application for this purpose—With this In his pocket our Machiavel

returns to Albany and when be preaented it to the Aasembly de- May
clared. that it waa not tbe wish ot the Inhabitanta of New York 1
to entrust their Corporation with this business . , .; by these
and similar representations, and by promising to the influential
raerabers to pay their assistance with such number of shares as
they raight wisb to subscribe, he procured the Law in question to
be paased.  .  .  .

"The manner in whicb tb's raeasure waa promoted, corrupt and
wicked as I have stated it, ia not raore objectionable than the
raeasure itsdf—By thia Law a Capital ia created of Two milliona
of DoUars which according to the dedaration of the subscribers may
be invested in a Bank, an India Company, an Insurance Company,
a Company for the aale and purchase of Bills of Exchange and
public and private stock, and what to themselves is of the least
importance—Water Works; . . , and they are not obliged to
furnish a supply of water under ten years from the date ot the act
—Already do the subscribers dedare that supplying the City with
water tho apparently begun, will not really be commenced, until the
profits arising from Badting, India, business, &c are suffident to
pay the Expence.

"... This Manhattan Company, furnishes the first inatance
of an unlimited Act of Incorporation—of a corapiete monopoly in
effect—of immense powers, unnecessarily granted to a few Indl¬
riduals, which aoclety at large cannot partake of—of scandalous

"That a supply ot good water is essentid to the wdfare of this
City, cannot be denied—but It was not necessary that a Corapany
should be incorporated for this purpose—the Corporation of the
City, men whom we aU know who possess tbe pubUc confidence,
stood ready to carry into effect so desirable an object—they only
asked to be employed to do it—they did not ask for the power ot
forraing a Bank, an India Corapany. . . . Nothing can equal the
mischievous tendency of thia law, but the gross indecency of plac¬
ing effectively at the head oi a corapany, whoae capitd ia two ralUIons
of dollars, a man whose pecuniary concerns are publicly known lo be


isible embarr.

In another artide on the same subject, contributed by "A Citi¬
zen," these questions are asked: "Is this project of raising up a
Bank, an India Corapany, an Insurance Corapany, a Corapany
for Water Works, a Stock Jobbing Corapany, all in one, intended
to benefit the Community at large, or to enrich those individuala
who were in the secret? If the Community was to be benefitted,
why had not all an equal chance for subscribing? Why was nearly
half of the whole number of shares, engrossed by Members of the
Legislature and their connections bdore tbe law passed, or previ¬
ous to its bdng published? Do the men who were concerned in such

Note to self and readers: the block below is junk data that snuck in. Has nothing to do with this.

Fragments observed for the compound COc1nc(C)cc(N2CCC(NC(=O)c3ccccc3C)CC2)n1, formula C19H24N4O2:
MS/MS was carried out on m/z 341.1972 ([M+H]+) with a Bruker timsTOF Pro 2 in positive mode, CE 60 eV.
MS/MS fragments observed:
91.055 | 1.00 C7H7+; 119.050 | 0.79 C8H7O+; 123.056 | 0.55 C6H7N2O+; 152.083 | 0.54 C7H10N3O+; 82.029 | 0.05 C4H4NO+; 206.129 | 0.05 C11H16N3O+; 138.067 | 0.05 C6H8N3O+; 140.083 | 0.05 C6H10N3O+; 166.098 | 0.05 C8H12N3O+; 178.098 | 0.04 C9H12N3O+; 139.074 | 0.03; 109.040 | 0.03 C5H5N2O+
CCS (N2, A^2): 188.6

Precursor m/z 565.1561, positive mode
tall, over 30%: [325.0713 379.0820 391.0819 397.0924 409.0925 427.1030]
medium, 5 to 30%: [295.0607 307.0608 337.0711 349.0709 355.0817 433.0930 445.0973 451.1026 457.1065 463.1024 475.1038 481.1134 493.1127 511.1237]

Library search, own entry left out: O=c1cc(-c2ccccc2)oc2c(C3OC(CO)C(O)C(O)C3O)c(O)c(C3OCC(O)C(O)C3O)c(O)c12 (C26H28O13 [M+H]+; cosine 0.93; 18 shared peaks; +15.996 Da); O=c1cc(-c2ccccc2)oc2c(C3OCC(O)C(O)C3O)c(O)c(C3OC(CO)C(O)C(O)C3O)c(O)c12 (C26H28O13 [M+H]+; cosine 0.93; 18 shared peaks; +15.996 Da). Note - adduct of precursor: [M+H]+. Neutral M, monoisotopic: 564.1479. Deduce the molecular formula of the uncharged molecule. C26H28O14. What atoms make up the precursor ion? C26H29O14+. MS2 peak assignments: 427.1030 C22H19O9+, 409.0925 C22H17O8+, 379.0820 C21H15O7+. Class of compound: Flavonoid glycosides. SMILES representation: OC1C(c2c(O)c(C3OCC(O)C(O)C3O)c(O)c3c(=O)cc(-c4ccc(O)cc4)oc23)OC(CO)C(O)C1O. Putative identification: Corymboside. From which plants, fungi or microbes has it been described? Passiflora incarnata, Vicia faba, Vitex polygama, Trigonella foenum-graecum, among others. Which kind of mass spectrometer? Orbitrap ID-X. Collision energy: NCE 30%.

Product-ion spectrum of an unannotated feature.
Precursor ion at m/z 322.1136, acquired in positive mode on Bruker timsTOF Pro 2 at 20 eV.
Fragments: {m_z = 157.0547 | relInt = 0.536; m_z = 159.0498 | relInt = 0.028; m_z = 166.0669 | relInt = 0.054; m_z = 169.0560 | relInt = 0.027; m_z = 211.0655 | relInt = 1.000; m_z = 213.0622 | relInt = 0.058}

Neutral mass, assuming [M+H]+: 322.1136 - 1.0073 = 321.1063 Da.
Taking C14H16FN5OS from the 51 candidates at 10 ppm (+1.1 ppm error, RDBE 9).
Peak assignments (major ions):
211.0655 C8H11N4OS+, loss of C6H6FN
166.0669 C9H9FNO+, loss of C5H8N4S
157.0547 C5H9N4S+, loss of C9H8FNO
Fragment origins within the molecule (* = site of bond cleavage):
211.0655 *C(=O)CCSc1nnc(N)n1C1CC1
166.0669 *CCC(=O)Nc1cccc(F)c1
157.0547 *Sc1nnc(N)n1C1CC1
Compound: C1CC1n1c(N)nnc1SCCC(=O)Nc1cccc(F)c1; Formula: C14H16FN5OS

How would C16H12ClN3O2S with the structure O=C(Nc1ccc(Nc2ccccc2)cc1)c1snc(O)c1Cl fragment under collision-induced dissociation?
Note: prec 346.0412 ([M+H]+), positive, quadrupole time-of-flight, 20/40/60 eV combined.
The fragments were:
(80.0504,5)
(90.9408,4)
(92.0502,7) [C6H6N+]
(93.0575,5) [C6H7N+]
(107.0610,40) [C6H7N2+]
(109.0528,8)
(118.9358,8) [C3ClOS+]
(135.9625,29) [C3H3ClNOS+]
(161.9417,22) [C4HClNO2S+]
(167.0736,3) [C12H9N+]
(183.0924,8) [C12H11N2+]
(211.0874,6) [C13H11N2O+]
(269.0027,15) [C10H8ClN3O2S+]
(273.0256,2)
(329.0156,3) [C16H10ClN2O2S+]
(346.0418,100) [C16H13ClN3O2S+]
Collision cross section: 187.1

adfiah, such corrupt practices, deserve your confidence? Will you
by again decting auch men give a premium to viUIany?—Is the
raasterhand, who raoved at wiU the eight reraalning puppets, again
to be your representative? . . ."—N. Y. Gaz. & Gen. Adv., My
tf 1799, "Four of the raerabers of the asserably frora the city,
Messrs. Storm, Furman, Arculariua and Neiaen, . . .were opposed
to this flagitious transaction."—Ibid., footnote.   See F 25, My 21.

On this day and on Dec. i9,Gouverneur Morris made mention
in his diary ot the presence of the Chevalier d'Orleans (Louis
Philippe) in New York and "Morrisania."—Diary & Letters of
Gouverneur Morris (1888), II:   378.

John R. Cozine, president ol tbe "Harmonical Society," pub¬
lishes a notice "that the society have reraoved their place of
meeting to Vauihall, Broadway, nearly opposite to the Tontine
City Tavern,"—Diii/y-life,. My 2, 1799. This was Ddacroii's.—
/ii(f., N6, 1799.

John B, Coles, Samuel Osgood, and John Stevens make a report
to the Manhattan Corapany on the information tbey bave received
regarding the best mode of supplying the city with water. As It is
"extrerady desirable, that a part of the city, at least, be furnished
with a supply of Water, during the ensuing summer," they recora¬
mend that Nicholas Roosevdt's offer to build a steam engine in
thrccor four months (see Ap 29) be accepted, and that "the ground
bdonging to the Corporation of the city, on which Mr. Colles
erected an Engine before the revolution, for a similar purpose,
ahould be purchased without dday. The weU which waa formerly
aunk thereon should be opened again, and deepened, if necessary;
a reservoir forraed, and the pipes procured and laid as far as is
deemed expedient during thia season." Contrary to JVIr. Weston's
report of April 16 (q.v.), they urge that wooden pipes be used